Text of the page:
Eileen Jones at Jacobin Magazine sees Nolan's films as fascist and imperialist in design. Noting the lack of interest in the world the characters leave behind, she sees a brutal celebration of the pioneer:
And they live on a flat plain in Middle America, so there’s no gazing out on beautiful trees or mountains, taking a last look before blowing dust blots them out forever. No one laments the lost lakes and rivers. No one looks at old photos of a green world. The Nolan boys don’t cast a backward glance — the Earth is unsalvageable and there’s no further point in trying to figure out how to live here. It had gotten to be a bad place for us anyway, in existential ways preceding catastrophic conditions. Good conditions made us too comfortable, soft, and decadent. We were practically turning back into Europeans again. Far better to devote all scientific brainpower to a billion-to-one shot space adventure of maximum danger!
The mysterious forces that seem to operate in the world, the “gods” or “ghosts” or “aliens” who were trying to communicate with and possibly aid the characters early in the film, turn out to be just human characters from the future, maneuvering to redirect their past selves onto more favorable courses. In order to save humanity, see, Cooper has to go adventuring forward in time so his wiser future-self could come back and send Morse-code messages to Murph through the space-time continuum bookcase. Or something. The Nolans have dreamed up an appalling anthropocentric cosmos in which, ultimately, no living thing, no force of any significance exists but the human. That’s my idea of Hell, by the way. But the Nolans have other views that seem widely shared — celebrating humanity as it enacts American-style “dominant individualism” all alone in the empty universe.
Some might see this is as nothing more than an over-analysis from some hard-leftist, but she isn't the only one who sees such themes. Over at right-wing Radix Journal, Mark Barhim celebrates the rise of Nolan's ethos:
It is, of course, a mistake to view Interstellar as a racialist or “right-wing” film. Yes, Nolan is, quite admirably, calling for a return to nobler virtues embodied in the great explorers of the Age of Discovery and the American Astronauts of a more recent period. Though beyond this explicit message lies a crypto-Christian allegory. Here, it seems, Nolan is implicitly endorsing Christianity as the faith of the West, intrinsically bound to it, as its bedrock even, and as a necessary or inevitable part of cultural, civilizational, and even scientific renewal, much as Spengler fastened Christianity to The West through his coinage of “Faustian.” And Nolan optimistically seems to be signaling for a Faustian Indian Summer, if not the appearance of a new Faustian Age all together. Here are the clues.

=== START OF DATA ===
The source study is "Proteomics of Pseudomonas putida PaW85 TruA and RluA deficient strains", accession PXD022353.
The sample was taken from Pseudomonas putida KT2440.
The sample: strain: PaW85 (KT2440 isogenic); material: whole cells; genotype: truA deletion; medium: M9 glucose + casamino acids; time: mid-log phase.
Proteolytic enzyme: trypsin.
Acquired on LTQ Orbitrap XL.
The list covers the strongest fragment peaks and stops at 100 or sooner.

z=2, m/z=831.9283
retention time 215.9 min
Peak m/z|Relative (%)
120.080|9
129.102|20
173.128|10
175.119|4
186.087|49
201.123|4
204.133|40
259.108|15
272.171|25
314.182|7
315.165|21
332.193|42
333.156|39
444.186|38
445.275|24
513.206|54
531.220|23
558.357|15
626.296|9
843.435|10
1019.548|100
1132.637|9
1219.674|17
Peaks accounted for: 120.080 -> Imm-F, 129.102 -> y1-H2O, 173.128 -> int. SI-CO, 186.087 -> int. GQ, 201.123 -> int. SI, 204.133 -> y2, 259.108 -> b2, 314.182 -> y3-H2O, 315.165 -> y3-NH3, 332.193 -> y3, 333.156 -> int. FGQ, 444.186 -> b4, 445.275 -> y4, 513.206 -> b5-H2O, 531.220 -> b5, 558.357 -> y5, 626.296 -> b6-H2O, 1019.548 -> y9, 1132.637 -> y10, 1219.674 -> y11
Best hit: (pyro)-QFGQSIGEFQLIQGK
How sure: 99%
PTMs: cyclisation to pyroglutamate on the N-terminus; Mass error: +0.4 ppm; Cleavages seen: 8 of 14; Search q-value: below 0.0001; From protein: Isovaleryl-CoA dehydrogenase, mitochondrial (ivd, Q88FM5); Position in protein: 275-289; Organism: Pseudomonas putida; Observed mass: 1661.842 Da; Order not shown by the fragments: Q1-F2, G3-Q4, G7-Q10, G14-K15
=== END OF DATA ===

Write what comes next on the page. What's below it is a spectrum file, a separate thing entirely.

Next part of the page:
Quite explicitly, there is a Christian theme of death and renewal (or resurrection), of which even the characters in the film are cognizant. They have named their missions, which are intended to save all mankind, Lazarus missions. Nolan also slyly follows James Cameron in The Terminator; both give their protagonist the initials of Jesus Christ—John Conner and James Cooper, respectively. And there is also doubtlessly a reference to Christ’s (and Dionysus’, Balder’s or Adonis’) pre-resurrection descent into the underworld or hell, seen especially in Copper’s disappearance into the black hole. In this myth, it is understood that Christ’s resurrection and apotheosis (as is the case with his pagan equivalents) is only possible by his suffering and gaining of wisdom in hell. Likewise, this is the case with Cooper. Additionally, Cooper becomes a sort of Holy Father in Heaven (or Space), contrasted with Murphy, an Earth Mother or Mary, both daughter and, as it will be revealed, mother and liberator of Christ (Cooper). To wit, Murphy is virginally “impregnated” by the Spirit, Message, and Word of God, as the Catholic Nun is, and thereby becomes the mother of the world as well as the mother of Cooper, The Savior, who is also reborn by her efforts.It is the Faustian greatness of Nolan's films that I find appealing. Sure, his Batman films are still big, dumb superhero movies (regardless of what comic fans may try and tell you), but the Batman he crafted does have its "fascist" characteristics and bring to light some politically-incorrect truths. In the Nolan Batman universe, order in society requires someone taking extrajudicial action against the enemies of the common man. Bureaucrats, politicians, and legal authorities are at best ineffective, and at worst corrupt.
Yes, Batman defeats totalitarian villains, but his very approach thrashes at the soft, liberal state we live within. It takes a strong individual, willing to break the law, to protect "tradition." By tradition, I mean a community that exists prior to the current state of affairs in Gotham (i.e. order, family, and community prior to the unknown and unresponsive bureaucratic state). What we must understand, is that this element of Nolan's Batman is what we, as an audience, find most appealing. We intrinsically know that the forces responsible for protecting us and our way of life are unable to do so. Capitalism and finance are a multi-headed hydra that has no center and yet has sway over all levers of life. Globalization, mass migration, and eviornmental destruction continue unibated regardless of their unpopularity. We want a "Batman" to confront the problems we know the authorities can not.
Nolan's work grasps this core emotional fact and why his films, regardless of their anti-liberal qualities, have such a strong connection with audiences. In fact, I feel that it is the anti-liberal (even fascist) qualities that speaks to the average viewer.